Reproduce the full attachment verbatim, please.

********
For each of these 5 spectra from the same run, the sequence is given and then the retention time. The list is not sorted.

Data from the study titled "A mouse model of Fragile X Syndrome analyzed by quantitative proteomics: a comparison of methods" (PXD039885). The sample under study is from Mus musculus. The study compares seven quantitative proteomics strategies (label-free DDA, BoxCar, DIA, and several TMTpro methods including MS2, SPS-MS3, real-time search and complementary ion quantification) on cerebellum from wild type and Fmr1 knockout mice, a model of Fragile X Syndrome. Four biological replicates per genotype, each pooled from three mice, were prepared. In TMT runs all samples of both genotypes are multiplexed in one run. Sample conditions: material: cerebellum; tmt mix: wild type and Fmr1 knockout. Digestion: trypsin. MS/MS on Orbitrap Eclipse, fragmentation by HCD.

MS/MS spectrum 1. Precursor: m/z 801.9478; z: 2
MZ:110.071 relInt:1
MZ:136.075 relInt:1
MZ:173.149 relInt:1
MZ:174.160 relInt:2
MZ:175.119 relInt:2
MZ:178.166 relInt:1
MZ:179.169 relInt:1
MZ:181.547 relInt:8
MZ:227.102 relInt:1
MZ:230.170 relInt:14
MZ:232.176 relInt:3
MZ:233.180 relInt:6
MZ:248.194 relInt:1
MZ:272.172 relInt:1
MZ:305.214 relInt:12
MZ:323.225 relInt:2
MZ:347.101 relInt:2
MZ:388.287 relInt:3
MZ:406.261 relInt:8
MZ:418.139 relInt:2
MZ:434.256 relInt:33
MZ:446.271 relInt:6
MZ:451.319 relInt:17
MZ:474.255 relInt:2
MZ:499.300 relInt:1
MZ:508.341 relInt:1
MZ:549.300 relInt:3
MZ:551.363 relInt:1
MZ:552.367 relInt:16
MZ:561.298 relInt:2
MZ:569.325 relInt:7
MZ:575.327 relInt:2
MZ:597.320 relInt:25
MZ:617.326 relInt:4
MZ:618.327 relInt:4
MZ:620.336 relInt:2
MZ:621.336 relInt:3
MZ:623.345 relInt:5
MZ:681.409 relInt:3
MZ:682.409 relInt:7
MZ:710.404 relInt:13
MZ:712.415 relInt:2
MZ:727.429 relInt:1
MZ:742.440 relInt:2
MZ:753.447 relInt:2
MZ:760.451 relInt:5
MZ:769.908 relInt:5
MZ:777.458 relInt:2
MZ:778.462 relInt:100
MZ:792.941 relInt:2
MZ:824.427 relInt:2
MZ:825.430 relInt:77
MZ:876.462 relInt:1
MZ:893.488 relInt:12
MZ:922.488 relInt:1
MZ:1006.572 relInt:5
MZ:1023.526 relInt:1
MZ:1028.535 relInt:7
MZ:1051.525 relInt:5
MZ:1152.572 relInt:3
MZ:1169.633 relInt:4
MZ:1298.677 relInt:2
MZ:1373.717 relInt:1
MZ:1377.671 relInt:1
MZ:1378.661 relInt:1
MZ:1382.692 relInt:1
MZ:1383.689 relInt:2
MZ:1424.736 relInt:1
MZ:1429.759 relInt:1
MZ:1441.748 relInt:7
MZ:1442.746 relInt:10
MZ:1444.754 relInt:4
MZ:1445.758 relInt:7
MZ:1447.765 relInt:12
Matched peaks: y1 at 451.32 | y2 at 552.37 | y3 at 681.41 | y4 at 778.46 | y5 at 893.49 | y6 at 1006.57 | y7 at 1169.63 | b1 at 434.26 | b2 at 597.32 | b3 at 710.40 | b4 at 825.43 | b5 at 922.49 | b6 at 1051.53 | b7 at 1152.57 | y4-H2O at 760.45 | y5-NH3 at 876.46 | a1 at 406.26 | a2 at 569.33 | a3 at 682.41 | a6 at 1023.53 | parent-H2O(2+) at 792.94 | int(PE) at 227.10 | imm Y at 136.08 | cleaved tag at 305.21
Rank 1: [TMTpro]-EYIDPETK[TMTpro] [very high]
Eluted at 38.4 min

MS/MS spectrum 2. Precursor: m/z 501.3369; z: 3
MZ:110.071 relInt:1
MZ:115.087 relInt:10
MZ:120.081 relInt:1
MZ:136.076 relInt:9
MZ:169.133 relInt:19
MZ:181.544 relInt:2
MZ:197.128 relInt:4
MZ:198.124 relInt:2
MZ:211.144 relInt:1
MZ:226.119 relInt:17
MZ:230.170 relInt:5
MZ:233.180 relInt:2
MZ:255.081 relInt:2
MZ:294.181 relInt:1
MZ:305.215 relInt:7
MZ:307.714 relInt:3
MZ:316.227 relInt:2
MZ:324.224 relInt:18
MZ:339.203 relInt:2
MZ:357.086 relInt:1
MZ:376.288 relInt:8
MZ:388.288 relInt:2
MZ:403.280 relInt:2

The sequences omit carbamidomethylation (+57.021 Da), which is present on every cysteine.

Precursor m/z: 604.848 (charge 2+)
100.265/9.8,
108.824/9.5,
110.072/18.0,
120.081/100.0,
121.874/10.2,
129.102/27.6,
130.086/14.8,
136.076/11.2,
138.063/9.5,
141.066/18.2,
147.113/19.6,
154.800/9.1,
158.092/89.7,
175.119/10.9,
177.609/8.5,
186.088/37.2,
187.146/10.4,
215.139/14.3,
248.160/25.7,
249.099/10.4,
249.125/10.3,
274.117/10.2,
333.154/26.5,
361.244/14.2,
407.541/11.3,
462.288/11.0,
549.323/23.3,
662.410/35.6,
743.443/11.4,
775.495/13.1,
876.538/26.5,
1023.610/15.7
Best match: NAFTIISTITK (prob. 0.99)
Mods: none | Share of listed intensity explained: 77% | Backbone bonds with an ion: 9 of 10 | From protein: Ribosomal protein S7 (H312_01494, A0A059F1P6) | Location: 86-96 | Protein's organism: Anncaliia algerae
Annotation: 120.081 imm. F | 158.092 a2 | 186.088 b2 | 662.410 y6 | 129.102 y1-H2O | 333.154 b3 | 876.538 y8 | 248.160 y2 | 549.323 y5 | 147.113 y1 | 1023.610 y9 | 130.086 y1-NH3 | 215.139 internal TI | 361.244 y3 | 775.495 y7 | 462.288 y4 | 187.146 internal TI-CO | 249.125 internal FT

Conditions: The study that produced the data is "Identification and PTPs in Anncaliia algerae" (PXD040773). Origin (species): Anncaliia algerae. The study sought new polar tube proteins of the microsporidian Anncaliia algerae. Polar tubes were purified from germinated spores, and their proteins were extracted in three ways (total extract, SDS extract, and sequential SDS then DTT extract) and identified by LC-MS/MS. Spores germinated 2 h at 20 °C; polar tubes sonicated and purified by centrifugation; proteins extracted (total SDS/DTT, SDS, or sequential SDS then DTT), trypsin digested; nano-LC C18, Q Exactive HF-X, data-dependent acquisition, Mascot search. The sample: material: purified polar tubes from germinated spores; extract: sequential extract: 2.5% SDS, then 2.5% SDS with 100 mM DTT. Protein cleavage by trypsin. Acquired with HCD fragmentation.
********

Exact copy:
For each of these 5 spectra from the same run, the sequence is given and then the retention time. The list is not sorted.

Data from the study titled "A mouse model of Fragile X Syndrome analyzed by quantitative proteomics: a comparison of methods" (PXD039885). The sample under study is from Mus musculus. The study compares seven quantitative proteomics strategies (label-free DDA, BoxCar, DIA, and several TMTpro methods including MS2, SPS-MS3, real-time search and complementary ion quantification) on cerebellum from wild type and Fmr1 knockout mice, a model of Fragile X Syndrome. Four biological replicates per genotype, each pooled from three mice, were prepared. In TMT runs all samples of both genotypes are multiplexed in one run. Sample conditions: material: cerebellum; tmt mix: wild type and Fmr1 knockout. Digestion: trypsin. MS/MS on Orbitrap Eclipse, fragmentation by HCD.

MS/MS spectrum 1. Precursor: m/z 801.9478; z: 2
MZ:110.071 relInt:1
MZ:136.075 relInt:1
MZ:173.149 relInt:1
MZ:174.160 relInt:2
MZ:175.119 relInt:2
MZ:178.166 relInt:1
MZ:179.169 relInt:1
MZ:181.547 relInt:8
MZ:227.102 relInt:1
MZ:230.170 relInt:14
MZ:232.176 relInt:3
MZ:233.180 relInt:6
MZ:248.194 relInt:1
MZ:272.172 relInt:1
MZ:305.214 relInt:12
MZ:323.225 relInt:2
MZ:347.101 relInt:2
MZ:388.287 relInt:3
MZ:406.261 relInt:8
MZ:418.139 relInt:2
MZ:434.256 relInt:33
MZ:446.271 relInt:6
MZ:451.319 relInt:17
MZ:474.255 relInt:2
MZ:499.300 relInt:1
MZ:508.341 relInt:1
MZ:549.300 relInt:3
MZ:551.363 relInt:1
MZ:552.367 relInt:16
MZ:561.298 relInt:2
MZ:569.325 relInt:7
MZ:575.327 relInt:2
MZ:597.320 relInt:25
MZ:617.326 relInt:4
MZ:618.327 relInt:4
MZ:620.336 relInt:2
MZ:621.336 relInt:3
MZ:623.345 relInt:5
MZ:681.409 relInt:3
MZ:682.409 relInt:7
MZ:710.404 relInt:13
MZ:712.415 relInt:2
MZ:727.429 relInt:1
MZ:742.440 relInt:2
MZ:753.447 relInt:2
MZ:760.451 relInt:5
MZ:769.908 relInt:5
MZ:777.458 relInt:2
MZ:778.462 relInt:100
MZ:792.941 relInt:2
MZ:824.427 relInt:2
MZ:825.430 relInt:77
MZ:876.462 relInt:1
MZ:893.488 relInt:12
MZ:922.488 relInt:1
MZ:1006.572 relInt:5
MZ:1023.526 relInt:1
MZ:1028.535 relInt:7
MZ:1051.525 relInt:5
MZ:1152.572 relInt:3
MZ:1169.633 relInt:4
MZ:1298.677 relInt:2
MZ:1373.717 relInt:1
MZ:1377.671 relInt:1
MZ:1378.661 relInt:1
MZ:1382.692 relInt:1
MZ:1383.689 relInt:2
MZ:1424.736 relInt:1
MZ:1429.759 relInt:1
MZ:1441.748 relInt:7
MZ:1442.746 relInt:10
MZ:1444.754 relInt:4
MZ:1445.758 relInt:7
MZ:1447.765 relInt:12
Matched peaks: y1 at 451.32 | y2 at 552.37 | y3 at 681.41 | y4 at 778.46 | y5 at 893.49 | y6 at 1006.57 | y7 at 1169.63 | b1 at 434.26 | b2 at 597.32 | b3 at 710.40 | b4 at 825.43 | b5 at 922.49 | b6 at 1051.53 | b7 at 1152.57 | y4-H2O at 760.45 | y5-NH3 at 876.46 | a1 at 406.26 | a2 at 569.33 | a3 at 682.41 | a6 at 1023.53 | parent-H2O(2+) at 792.94 | int(PE) at 227.10 | imm Y at 136.08 | cleaved tag at 305.21
Rank 1: [TMTpro]-EYIDPETK[TMTpro] [very high]
Eluted at 38.4 min

MS/MS spectrum 2. Precursor: m/z 501.3369; z: 3
MZ:110.071 relInt:1
MZ:115.087 relInt:10
MZ:120.081 relInt:1
MZ:136.076 relInt:9
MZ:169.133 relInt:19
MZ:181.544 relInt:2
MZ:197.128 relInt:4
MZ:198.124 relInt:2
MZ:211.144 relInt:1
MZ:226.119 relInt:17
MZ:230.170 relInt:5
MZ:233.180 relInt:2
MZ:255.081 relInt:2
MZ:294.181 relInt:1
MZ:305.215 relInt:7
MZ:307.714 relInt:3
MZ:316.227 relInt:2
MZ:324.224 relInt:18
MZ:339.203 relInt:2
MZ:357.086 relInt:1
MZ:376.288 relInt:8
MZ:388.288 relInt:2
MZ:403.280 relInt:2

The sequences omit carbamidomethylation (+57.021 Da), which is present on every cysteine.

Precursor m/z: 604.848 (charge 2+)
100.265/9.8,
108.824/9.5,
110.072/18.0,
120.081/100.0,
121.874/10.2,
129.102/27.6,
130.086/14.8,
136.076/11.2,
138.063/9.5,
141.066/18.2,
147.113/19.6,
154.800/9.1,
158.092/89.7,
175.119/10.9,
177.609/8.5,
186.088/37.2,
187.146/10.4,
215.139/14.3,
248.160/25.7,
249.099/10.4,
249.125/10.3,
274.117/10.2,
333.154/26.5,
361.244/14.2,
407.541/11.3,
462.288/11.0,
549.323/23.3,
662.410/35.6,
743.443/11.4,
775.495/13.1,
876.538/26.5,
1023.610/15.7
Best match: NAFTIISTITK (prob. 0.99)
Mods: none | Share of listed intensity explained: 77% | Backbone bonds with an ion: 9 of 10 | From protein: Ribosomal protein S7 (H312_01494, A0A059F1P6) | Location: 86-96 | Protein's organism: Anncaliia algerae
Annotation: 120.081 imm. F | 158.092 a2 | 186.088 b2 | 662.410 y6 | 129.102 y1-H2O | 333.154 b3 | 876.538 y8 | 248.160 y2 | 549.323 y5 | 147.113 y1 | 1023.610 y9 | 130.086 y1-NH3 | 215.139 internal TI | 361.244 y3 | 775.495 y7 | 462.288 y4 | 187.146 internal TI-CO | 249.125 internal FT

Conditions: The study that produced the data is "Identification and PTPs in Anncaliia algerae" (PXD040773). Origin (species): Anncaliia algerae. The study sought new polar tube proteins of the microsporidian Anncaliia algerae. Polar tubes were purified from germinated spores, and their proteins were extracted in three ways (total extract, SDS extract, and sequential SDS then DTT extract) and identified by LC-MS/MS. Spores germinated 2 h at 20 °C; polar tubes sonicated and purified by centrifugation; proteins extracted (total SDS/DTT, SDS, or sequential SDS then DTT), trypsin digested; nano-LC C18, Q Exactive HF-X, data-dependent acquisition, Mascot search. The sample: material: purified polar tubes from germinated spores; extract: sequential extract: 2.5% SDS, then 2.5% SDS with 100 mM DTT. Protein cleavage by trypsin. Acquired with HCD fragmentation.